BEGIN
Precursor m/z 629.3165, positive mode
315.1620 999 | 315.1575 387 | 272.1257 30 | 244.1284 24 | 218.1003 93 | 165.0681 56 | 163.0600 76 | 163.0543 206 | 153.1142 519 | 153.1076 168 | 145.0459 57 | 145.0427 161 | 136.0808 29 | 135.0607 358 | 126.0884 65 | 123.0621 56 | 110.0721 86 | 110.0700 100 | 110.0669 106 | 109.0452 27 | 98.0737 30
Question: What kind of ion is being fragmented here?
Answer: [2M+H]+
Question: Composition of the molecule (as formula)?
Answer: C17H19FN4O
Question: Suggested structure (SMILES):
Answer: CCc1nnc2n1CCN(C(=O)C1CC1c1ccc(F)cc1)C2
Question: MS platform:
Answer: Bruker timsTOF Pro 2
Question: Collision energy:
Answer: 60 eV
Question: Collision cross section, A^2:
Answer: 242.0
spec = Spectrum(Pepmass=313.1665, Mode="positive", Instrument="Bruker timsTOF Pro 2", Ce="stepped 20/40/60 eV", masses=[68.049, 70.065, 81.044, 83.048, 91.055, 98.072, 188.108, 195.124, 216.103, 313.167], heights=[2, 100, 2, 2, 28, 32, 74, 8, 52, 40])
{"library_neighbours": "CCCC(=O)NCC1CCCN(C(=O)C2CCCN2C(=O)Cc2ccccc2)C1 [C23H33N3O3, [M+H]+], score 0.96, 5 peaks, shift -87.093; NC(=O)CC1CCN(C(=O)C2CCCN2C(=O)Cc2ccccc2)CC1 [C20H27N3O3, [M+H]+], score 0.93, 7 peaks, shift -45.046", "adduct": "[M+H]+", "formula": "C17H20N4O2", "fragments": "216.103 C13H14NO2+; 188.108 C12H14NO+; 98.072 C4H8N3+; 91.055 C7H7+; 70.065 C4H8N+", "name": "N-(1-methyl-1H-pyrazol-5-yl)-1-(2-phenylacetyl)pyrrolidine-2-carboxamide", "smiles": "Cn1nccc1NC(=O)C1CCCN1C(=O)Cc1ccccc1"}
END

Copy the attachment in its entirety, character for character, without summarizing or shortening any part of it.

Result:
Precursor m/z 629.3165, positive mode
315.1620 999 | 315.1575 387 | 272.1257 30 | 244.1284 24 | 218.1003 93 | 165.0681 56 | 163.0600 76 | 163.0543 206 | 153.1142 519 | 153.1076 168 | 145.0459 57 | 145.0427 161 | 136.0808 29 | 135.0607 358 | 126.0884 65 | 123.0621 56 | 110.0721 86 | 110.0700 100 | 110.0669 106 | 109.0452 27 | 98.0737 30
Question: What kind of ion is being fragmented here?
Answer: [2M+H]+
Question: Composition of the molecule (as formula)?
Answer: C17H19FN4O
Question: Suggested structure (SMILES):
Answer: CCc1nnc2n1CCN(C(=O)C1CC1c1ccc(F)cc1)C2
Question: MS platform:
Answer: Bruker timsTOF Pro 2
Question: Collision energy:
Answer: 60 eV
Question: Collision cross section, A^2:
Answer: 242.0
spec = Spectrum(Pepmass=313.1665, Mode="positive", Instrument="Bruker timsTOF Pro 2", Ce="stepped 20/40/60 eV", masses=[68.049, 70.065, 81.044, 83.048, 91.055, 98.072, 188.108, 195.124, 216.103, 313.167], heights=[2, 100, 2, 2, 28, 32, 74, 8, 52, 40])
{"library_neighbours": "CCCC(=O)NCC1CCCN(C(=O)C2CCCN2C(=O)Cc2ccccc2)C1 [C23H33N3O3, [M+H]+], score 0.96, 5 peaks, shift -87.093; NC(=O)CC1CCN(C(=O)C2CCCN2C(=O)Cc2ccccc2)CC1 [C20H27N3O3, [M+H]+], score 0.93, 7 peaks, shift -45.046", "adduct": "[M+H]+", "formula": "C17H20N4O2", "fragments": "216.103 C13H14NO2+; 188.108 C12H14NO+; 98.072 C4H8N3+; 91.055 C7H7+; 70.065 C4H8N+", "name": "N-(1-methyl-1H-pyrazol-5-yl)-1-(2-phenylacetyl)pyrrolidine-2-carboxamide", "smiles": "Cn1nccc1NC(=O)C1CCCN1C(=O)Cc1ccccc1"}